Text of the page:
I recently got my new Raspberry Pi Model B+Raspberry Pi Model B+ from Element 14 and knew immediately what I wanted to do with it. The added USB ports plus the higher current rating makes this Pi the perfect home server. No longer do you need an externally powered USB hub, you can simply hook a USB hard drive directly to your Pi! In addition, I will have the ability to hook up a BlueTooth USB and/or ZigBee USB explorer to create my very own internet of things (not covered in this blog).


This blog will teach you how to get your Pi up and running as a home server as fast as possible. In the process, we are going to have several other tools installed, primarily Webmin -- allowing you to control and configure your Raspi remotely.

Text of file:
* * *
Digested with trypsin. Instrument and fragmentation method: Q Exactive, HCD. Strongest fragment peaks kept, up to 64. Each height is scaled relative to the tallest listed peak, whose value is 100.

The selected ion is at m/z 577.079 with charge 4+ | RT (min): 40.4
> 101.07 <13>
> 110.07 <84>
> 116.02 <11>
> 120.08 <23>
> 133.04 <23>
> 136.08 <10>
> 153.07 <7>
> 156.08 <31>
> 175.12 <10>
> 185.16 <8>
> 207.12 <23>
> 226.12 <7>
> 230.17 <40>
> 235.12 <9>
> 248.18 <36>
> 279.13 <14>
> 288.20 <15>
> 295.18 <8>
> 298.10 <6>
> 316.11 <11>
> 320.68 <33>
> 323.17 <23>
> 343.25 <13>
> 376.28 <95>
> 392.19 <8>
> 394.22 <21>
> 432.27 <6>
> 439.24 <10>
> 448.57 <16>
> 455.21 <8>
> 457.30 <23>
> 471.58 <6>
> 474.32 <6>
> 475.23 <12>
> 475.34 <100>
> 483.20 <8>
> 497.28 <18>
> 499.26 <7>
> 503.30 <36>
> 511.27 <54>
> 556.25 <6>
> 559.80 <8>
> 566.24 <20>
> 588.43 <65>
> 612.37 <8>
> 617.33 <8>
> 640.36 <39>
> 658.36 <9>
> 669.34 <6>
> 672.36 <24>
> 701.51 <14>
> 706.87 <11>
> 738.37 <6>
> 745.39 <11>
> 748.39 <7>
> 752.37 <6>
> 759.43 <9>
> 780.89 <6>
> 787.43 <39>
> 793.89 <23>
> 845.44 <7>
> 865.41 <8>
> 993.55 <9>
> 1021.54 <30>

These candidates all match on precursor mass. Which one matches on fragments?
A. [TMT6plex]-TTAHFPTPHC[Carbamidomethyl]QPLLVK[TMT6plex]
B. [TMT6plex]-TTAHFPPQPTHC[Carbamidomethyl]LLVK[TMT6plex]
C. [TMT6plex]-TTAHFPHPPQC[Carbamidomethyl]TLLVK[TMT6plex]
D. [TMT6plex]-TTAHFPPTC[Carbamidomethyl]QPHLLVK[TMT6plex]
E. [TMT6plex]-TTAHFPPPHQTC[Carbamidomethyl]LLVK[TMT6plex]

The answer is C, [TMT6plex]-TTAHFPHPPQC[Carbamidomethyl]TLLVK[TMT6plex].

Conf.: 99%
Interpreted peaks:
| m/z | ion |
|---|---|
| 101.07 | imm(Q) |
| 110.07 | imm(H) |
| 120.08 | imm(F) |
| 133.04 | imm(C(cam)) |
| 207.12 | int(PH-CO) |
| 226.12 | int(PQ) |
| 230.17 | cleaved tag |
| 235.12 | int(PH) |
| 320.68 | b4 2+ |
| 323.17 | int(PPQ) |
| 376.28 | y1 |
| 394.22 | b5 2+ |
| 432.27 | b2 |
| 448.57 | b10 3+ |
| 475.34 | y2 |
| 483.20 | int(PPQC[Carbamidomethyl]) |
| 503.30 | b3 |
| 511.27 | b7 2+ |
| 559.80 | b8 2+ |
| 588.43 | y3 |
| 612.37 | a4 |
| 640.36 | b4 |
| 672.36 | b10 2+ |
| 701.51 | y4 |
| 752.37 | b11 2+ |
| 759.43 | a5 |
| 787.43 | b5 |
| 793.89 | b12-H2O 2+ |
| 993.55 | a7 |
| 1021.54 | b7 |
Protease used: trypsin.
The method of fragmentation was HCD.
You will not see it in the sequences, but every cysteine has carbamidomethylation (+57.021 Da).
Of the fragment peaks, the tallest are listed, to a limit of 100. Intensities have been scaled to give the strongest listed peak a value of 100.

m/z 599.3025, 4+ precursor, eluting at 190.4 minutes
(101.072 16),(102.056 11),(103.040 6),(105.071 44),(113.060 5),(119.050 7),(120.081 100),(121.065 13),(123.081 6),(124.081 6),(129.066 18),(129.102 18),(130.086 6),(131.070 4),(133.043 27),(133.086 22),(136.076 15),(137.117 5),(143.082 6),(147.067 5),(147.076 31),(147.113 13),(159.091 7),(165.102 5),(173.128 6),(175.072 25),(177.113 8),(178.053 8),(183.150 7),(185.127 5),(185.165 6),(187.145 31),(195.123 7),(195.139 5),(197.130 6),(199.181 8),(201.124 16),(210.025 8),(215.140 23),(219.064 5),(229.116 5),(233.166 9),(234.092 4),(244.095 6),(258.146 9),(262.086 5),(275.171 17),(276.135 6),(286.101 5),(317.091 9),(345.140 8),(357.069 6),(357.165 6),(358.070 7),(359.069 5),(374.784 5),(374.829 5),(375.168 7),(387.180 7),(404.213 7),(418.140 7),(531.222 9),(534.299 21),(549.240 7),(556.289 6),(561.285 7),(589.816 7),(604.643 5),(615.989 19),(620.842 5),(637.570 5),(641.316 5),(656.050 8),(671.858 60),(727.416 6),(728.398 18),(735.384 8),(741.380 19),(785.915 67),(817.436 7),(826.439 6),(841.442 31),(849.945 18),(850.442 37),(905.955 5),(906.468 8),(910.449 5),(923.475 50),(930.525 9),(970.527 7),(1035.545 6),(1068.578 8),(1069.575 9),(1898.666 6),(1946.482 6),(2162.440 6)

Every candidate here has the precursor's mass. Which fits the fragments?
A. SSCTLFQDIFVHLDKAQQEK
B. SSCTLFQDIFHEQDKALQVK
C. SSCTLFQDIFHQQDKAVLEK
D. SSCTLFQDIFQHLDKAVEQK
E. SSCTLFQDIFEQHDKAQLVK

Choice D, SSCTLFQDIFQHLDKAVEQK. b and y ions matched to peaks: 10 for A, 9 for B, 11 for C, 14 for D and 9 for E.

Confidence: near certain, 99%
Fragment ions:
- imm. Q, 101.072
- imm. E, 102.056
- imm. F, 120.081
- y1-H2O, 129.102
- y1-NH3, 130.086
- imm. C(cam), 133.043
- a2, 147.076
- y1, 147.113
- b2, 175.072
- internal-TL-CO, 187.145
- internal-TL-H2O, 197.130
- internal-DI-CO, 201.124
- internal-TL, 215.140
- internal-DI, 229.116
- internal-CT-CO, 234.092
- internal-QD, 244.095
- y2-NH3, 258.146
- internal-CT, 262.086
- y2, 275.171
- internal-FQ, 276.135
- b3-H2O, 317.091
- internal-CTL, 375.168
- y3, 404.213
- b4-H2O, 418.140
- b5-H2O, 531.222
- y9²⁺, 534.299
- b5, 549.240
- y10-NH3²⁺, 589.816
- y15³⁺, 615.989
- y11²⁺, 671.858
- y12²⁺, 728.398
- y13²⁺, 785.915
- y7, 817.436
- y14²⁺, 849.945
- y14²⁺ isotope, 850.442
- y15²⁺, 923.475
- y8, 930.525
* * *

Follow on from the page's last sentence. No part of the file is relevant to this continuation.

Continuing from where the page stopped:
First, let’s take a look at the new RasPi



The new Pi comes with two additional USB ports (4 total), the standard Ethernet port, HDMI port, a MicroSD slot (instead of standard) and a headphone jack. You can purchase and check out it’s other specs here. One of the major differences from the previous versions is that it no longer has a VGA port, so investing in either an HDMI monitor or adapter is essential to follow this blog.

Parts you will need:


The first thing you need to do is install Win32DiskImager and insert your MicroSD card into your computer.


The Raspberry Pi foundation has terrific documentation for how to install their operating system. I used and recommend installing Raspbian, but NOOBS should work as well (and may be easier for new users).